Tennis Elbow (1)
Tennis Elbow (1)
Mr. Wang is a nine to five salary man whose main recreational activity is playing an energetic game of badminton with his colleagues after work. One day, the morning after a hard fought game, he felt pain from the outside of his right elbow to his forearm, had an ache in his forearm and had no strength in it to the extent that even lifting up a water bottle was hard. He thought to himself that the cause must have been playing too hard the night before and that the problem would clear up in a few days.
However, after three days his elbow problem hadn’t improved much at all and he went to hospital. After examination by a doctor and a physiotherapist, he was diagnosed as having “tennis elbow”….
What is tennis elbow
The medical term for tennis elbow is lateral epicondylitis. The main cause is that the connecting point between the muscle tendons and bone at the beginning of the forearm muscles (the elbow) are damaged by repeated tearing due to improper exertion of force or overuse, causing inflammation
The place where an attack of tennis elbow is experienced: the connecting point between elbow tendons and bone
Tennis elbow was given his nickname because it is commonly suffered by tennis players. However, anyone who often lifts or pulls heavy objects or uses their wrists to twist with a lot of effort is susceptible to tennis elbow, such as players of badminton and golf; even holding a wok when cooking or squeezing a towel dry can bring on an attack. Tennis and badminton professionals have a 10-50% chance of suffering tennis elbow in their career, while around 3% of the general population have suffered tennis elbow; the age of onset is 35-50 years of age and men and the proportions of men and women who suffer are the same.
Incorrect backhand action the main cause of tennis elbow
Backhands are a frequently played shot in badminton, and incorrect backhand shot action is the main cause of tennis elbow.
When we hit the shuttlecock when playing a backhand shot we first do a backswing; and then we use centrifugal force when we swing the racket, hitting the shuttlecock at the instant our arm is straight (as shown in the figure below).
When the racket face and the shuttlecock head come into contact a large impact is created and this impact is transferred through the racket to the wrist and forearm of the arm in which the racket is held. If the elbow is in a straight and rigid state at this time it will not be able to absorb the impact and minute tears will be caused inside the elbow. If the elbow is repeatedly put under strain the muscles will become fatigued, have insufficient muscle power and will eventually become inflamed. This is the classic way tennis elbow occurs.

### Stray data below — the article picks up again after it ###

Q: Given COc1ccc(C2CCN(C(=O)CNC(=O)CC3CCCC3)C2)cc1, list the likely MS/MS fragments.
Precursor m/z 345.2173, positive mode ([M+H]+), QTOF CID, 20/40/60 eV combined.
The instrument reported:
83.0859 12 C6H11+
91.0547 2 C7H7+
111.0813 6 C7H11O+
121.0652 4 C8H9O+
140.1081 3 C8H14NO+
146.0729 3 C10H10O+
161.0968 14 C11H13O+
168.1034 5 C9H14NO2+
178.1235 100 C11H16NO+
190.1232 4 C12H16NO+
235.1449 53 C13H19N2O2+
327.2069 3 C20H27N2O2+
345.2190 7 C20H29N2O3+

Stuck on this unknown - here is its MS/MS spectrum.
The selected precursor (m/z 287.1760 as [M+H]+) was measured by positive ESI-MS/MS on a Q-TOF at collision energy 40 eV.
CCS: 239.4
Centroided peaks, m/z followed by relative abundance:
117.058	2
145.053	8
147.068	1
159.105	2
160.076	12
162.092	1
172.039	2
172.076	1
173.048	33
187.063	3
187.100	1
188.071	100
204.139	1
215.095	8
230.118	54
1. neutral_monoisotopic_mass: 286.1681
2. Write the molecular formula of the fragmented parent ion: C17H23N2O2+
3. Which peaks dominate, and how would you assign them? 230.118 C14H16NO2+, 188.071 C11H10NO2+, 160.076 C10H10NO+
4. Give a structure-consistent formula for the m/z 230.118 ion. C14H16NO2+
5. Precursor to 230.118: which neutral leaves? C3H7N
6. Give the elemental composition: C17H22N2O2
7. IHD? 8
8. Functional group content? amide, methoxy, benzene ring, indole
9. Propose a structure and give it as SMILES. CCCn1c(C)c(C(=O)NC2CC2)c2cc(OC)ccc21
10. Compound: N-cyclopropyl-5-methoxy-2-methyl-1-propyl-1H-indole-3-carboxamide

However, don’t think that anyone who plays backhand shots will get tennis elbow. If a backhand shot is played correctly, when shuttlecock is hit the player will turn their body and dissipate the impact by moving the center of gravity.
Also, professional players try their best to hit the shuttlecock in front of their body, a key point often ignored by recreational players ;when the shuttlecock is hit when level with the body or behind the damage caused to the elbow is much more than if it is hit in front of the body.
Tennis elbow can be easily caused if the method of the application of force is incorrect when playing a backhand shot
Symptons of tennis elbow
The pain suffered in an attack of tennis elbow usually comes on gradually. To begin with, pain will be felt on the outside of the elbow;if the inflammation is serious the pain will spread to the forearm;there will be a clear sore point on the outside of the elbow that, when pressed, will cause sharp pain. The pain will worsen if the sufferer tries to bend their wrist to the largest angle with elbow straight.
As well as pain, another problem sufferers face is weakening of grip power and they may even have difficulty picking up ordinary household items.
How to treat an attack of tennis elbow
If the correct treatment s received when an attack of tennis elbow is initially suffered there is a 90% recovery rate. In the acute stage (the third days of the attack) the most important thing is to rest properly. It is essential to reduce elbow use frequency, not to exert too much force and also to use an ice pack to ease the pain
Steps to applying an ice pack
If the ice pack is too cold or if pain is felt that indicates minor frostbite, remove the ice pack immediately and add a greater proportion of water to the ice pack or wrap the ice pack in a towel before continuing to apply the ice pack.
Remember! Never apply a hot pack or rinse the affected are with hot water in the acute stage or the inflammation will become worse. If the pain in the acute stage affects the sufferer’s sleep, we suggest that the advice of a doctor or physiotherapist is sought. Only with the approval of a doctor should related drugs or partial steroid injections be used to ease the pain.
After the acute stage ends (the redness, swelling and pain are no longer evident,) a hot pack can be used to accelerate blood flood and promote the healing of the damaged tissue. If the correct action is taken when an attack of tennis elbow is suffered then it can be effectively controlled within two weeks.